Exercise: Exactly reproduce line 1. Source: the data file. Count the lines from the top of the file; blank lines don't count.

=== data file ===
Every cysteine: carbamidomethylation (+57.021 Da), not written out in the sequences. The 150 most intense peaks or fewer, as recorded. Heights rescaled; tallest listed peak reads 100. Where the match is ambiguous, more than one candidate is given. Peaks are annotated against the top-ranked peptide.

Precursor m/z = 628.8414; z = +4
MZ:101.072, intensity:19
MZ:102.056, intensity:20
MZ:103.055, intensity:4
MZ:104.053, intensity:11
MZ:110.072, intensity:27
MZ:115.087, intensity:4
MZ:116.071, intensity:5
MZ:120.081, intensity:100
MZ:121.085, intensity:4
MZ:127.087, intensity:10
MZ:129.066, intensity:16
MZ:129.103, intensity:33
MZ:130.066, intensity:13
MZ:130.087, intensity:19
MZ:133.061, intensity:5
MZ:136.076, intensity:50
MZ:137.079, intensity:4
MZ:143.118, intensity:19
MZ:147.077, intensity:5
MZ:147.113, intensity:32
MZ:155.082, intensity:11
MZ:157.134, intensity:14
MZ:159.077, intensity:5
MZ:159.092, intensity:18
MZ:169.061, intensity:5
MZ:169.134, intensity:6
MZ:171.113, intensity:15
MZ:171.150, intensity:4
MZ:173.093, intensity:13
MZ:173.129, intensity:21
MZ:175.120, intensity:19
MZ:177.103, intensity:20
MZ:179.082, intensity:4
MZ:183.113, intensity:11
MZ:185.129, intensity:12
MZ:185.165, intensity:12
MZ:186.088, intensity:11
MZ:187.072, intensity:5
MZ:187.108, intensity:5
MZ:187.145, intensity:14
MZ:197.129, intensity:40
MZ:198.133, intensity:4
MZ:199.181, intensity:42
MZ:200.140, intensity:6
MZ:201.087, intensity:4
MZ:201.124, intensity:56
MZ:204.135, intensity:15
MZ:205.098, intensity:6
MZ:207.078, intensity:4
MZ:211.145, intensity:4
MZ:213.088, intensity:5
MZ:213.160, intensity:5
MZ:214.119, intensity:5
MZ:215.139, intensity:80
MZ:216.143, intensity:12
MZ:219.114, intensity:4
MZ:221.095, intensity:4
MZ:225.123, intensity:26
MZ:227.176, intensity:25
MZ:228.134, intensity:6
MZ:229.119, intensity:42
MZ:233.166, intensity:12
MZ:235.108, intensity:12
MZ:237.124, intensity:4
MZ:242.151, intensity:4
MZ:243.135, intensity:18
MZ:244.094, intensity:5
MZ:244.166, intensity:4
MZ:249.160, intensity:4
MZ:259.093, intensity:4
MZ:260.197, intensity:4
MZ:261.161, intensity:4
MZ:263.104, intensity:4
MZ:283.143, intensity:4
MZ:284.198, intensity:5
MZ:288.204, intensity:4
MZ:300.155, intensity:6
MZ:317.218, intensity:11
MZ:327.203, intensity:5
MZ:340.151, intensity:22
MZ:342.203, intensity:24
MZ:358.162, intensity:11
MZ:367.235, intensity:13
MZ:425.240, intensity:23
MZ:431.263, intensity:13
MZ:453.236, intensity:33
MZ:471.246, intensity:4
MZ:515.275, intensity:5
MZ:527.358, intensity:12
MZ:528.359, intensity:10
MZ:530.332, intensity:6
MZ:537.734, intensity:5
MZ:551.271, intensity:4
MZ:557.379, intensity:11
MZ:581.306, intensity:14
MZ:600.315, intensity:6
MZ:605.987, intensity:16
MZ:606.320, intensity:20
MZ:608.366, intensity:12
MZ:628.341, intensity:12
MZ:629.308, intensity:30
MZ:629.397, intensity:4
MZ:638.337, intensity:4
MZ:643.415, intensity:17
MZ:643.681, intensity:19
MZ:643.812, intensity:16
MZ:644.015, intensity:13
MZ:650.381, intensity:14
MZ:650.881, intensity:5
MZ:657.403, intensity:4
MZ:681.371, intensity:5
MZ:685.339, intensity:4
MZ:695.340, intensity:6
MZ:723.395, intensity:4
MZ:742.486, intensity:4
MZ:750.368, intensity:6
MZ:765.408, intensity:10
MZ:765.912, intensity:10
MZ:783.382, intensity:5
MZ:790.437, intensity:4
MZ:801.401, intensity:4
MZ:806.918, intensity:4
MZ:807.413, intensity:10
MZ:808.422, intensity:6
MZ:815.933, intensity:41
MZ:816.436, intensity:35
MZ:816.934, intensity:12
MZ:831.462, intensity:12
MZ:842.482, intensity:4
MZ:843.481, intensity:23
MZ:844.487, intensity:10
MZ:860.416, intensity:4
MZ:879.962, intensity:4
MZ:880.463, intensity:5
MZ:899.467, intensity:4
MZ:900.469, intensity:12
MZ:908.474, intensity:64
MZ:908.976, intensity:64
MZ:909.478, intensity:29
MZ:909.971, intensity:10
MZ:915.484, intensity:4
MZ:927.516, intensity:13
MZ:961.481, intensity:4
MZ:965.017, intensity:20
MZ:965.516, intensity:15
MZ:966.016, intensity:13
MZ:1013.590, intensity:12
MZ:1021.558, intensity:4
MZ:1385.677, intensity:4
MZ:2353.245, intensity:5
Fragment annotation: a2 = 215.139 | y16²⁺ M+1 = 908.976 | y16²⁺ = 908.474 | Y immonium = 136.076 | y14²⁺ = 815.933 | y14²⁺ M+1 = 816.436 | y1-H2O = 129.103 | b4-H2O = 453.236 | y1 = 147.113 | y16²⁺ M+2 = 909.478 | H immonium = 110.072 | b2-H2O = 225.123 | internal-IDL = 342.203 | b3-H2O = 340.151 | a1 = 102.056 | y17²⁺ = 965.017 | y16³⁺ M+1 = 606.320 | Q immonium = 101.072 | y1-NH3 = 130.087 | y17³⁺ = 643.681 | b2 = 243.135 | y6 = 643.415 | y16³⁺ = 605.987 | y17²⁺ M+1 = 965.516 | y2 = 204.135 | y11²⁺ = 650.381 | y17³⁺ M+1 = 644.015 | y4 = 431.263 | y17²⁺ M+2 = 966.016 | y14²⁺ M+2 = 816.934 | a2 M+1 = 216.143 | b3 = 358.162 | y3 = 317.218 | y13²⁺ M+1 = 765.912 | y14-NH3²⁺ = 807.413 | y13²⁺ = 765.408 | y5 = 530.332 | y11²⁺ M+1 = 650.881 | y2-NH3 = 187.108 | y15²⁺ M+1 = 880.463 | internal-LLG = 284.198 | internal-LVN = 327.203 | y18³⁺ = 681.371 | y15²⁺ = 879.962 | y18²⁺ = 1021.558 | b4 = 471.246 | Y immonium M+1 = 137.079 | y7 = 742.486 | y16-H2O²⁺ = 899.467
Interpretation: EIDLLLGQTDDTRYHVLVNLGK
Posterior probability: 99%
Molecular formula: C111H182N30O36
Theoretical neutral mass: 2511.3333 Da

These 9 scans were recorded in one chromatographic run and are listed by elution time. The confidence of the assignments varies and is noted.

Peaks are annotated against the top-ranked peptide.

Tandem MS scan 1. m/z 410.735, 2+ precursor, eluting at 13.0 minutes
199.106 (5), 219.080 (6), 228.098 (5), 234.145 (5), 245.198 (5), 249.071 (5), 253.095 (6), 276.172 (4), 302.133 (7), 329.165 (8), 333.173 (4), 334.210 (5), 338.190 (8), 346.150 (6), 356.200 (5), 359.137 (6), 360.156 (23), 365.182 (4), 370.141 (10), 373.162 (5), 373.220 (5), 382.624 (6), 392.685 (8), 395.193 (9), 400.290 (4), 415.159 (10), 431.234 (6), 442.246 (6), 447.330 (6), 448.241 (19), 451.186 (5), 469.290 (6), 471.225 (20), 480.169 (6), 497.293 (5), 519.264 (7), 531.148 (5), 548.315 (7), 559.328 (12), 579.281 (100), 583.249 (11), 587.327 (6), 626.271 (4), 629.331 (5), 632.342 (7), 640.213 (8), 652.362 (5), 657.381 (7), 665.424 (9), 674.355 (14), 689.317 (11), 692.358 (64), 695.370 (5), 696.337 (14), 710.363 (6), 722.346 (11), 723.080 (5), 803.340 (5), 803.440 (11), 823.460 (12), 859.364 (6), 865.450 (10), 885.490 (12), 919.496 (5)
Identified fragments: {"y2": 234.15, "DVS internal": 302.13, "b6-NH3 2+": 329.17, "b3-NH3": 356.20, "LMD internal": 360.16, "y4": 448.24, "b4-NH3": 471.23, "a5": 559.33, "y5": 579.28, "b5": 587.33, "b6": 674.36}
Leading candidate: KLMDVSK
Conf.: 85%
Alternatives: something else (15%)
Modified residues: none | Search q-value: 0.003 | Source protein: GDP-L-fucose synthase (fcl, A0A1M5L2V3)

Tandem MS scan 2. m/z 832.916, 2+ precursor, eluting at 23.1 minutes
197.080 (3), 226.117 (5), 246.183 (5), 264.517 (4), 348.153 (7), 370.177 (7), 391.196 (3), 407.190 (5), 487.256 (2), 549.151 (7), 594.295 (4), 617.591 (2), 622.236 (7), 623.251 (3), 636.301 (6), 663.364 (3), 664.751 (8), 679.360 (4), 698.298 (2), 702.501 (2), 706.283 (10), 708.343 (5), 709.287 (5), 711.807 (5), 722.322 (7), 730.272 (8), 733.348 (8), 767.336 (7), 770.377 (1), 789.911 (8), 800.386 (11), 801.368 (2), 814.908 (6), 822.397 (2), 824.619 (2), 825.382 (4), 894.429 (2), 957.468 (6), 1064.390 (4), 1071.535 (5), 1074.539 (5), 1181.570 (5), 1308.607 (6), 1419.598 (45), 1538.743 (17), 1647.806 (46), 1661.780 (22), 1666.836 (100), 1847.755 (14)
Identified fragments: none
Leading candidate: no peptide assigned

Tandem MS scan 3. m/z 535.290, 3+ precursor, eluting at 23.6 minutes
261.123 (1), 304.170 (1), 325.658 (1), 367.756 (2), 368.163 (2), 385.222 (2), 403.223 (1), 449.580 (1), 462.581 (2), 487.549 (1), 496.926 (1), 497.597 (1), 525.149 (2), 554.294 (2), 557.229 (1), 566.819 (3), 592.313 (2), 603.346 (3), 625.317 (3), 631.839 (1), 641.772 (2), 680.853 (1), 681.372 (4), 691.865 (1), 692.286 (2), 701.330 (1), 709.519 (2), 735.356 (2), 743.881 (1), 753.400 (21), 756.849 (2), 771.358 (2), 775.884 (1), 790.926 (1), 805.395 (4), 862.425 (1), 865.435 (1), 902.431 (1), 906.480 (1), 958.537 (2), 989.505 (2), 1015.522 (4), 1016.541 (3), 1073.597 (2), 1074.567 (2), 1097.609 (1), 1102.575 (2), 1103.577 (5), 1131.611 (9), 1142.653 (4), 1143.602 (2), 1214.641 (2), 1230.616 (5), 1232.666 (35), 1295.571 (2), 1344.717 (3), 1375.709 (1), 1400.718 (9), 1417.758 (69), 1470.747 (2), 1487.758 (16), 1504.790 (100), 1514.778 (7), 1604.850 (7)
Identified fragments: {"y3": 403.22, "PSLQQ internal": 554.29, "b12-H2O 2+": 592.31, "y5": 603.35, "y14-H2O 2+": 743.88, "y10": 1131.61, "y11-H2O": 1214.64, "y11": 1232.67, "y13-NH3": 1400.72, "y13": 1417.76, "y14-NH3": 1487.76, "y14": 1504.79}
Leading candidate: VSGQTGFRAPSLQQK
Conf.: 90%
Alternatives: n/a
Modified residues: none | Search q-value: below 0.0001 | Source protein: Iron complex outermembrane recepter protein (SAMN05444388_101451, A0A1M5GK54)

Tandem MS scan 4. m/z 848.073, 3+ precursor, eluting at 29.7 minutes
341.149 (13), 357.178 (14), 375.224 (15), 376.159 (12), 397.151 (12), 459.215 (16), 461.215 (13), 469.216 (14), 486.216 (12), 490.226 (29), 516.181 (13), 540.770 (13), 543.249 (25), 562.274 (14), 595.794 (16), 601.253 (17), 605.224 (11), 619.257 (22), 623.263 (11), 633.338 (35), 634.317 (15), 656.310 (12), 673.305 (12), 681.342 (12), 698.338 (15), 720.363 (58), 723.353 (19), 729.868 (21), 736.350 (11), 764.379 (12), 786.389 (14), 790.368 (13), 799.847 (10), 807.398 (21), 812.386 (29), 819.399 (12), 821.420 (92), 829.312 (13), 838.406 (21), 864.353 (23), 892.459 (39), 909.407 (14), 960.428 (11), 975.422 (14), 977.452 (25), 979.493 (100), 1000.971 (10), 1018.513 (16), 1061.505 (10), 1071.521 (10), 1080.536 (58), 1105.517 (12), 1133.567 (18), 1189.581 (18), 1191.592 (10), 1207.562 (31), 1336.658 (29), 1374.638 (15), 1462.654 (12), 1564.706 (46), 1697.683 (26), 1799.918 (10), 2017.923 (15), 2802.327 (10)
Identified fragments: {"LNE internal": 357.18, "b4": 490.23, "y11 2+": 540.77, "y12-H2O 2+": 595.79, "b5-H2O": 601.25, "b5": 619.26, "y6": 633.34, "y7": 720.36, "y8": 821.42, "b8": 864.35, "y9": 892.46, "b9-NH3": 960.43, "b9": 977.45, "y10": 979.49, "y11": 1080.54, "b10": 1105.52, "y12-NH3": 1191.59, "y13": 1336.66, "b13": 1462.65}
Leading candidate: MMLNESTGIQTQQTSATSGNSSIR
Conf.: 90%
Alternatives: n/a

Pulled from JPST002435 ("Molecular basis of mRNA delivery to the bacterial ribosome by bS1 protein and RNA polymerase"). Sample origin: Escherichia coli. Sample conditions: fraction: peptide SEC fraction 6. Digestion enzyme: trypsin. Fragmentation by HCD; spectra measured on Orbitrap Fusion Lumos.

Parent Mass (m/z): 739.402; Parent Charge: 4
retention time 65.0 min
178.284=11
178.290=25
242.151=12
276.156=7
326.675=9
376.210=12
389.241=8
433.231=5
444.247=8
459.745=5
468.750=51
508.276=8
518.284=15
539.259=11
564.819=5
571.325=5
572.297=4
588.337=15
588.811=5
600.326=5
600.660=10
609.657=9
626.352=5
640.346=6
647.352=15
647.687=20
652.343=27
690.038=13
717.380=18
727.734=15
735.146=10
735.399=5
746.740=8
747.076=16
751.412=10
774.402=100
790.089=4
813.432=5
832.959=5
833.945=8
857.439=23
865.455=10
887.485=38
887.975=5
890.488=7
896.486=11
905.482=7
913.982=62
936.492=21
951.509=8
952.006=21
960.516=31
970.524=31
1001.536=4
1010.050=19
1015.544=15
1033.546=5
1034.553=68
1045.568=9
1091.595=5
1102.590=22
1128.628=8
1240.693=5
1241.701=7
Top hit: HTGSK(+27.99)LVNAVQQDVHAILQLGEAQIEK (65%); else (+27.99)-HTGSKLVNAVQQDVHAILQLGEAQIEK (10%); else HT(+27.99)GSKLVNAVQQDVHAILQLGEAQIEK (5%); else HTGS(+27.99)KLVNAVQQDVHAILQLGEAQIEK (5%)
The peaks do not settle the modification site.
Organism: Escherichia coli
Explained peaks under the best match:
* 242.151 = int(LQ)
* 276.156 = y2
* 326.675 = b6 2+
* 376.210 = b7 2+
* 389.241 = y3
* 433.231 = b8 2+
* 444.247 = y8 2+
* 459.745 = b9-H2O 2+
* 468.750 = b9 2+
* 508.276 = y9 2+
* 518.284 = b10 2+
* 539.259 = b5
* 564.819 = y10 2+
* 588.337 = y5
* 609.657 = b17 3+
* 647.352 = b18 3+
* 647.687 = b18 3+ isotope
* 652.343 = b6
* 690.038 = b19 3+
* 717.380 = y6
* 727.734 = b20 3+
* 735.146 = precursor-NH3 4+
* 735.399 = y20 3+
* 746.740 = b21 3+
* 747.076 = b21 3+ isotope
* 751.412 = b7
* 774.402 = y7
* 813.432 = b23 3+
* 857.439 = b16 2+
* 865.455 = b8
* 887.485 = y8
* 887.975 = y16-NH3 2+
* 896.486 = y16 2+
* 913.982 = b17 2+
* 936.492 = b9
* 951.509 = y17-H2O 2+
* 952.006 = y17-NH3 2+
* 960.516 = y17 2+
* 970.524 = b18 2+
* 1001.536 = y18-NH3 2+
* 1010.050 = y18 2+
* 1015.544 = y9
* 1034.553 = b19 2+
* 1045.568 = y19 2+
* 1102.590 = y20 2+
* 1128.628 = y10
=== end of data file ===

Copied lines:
Every cysteine: carbamidomethylation (+57.021 Da), not written out in the sequences. The 150 most intense peaks or fewer, as recorded. Heights rescaled; tallest listed peak reads 100. Where the match is ambiguous, more than one candidate is given. Peaks are annotated against the top-ranked peptide.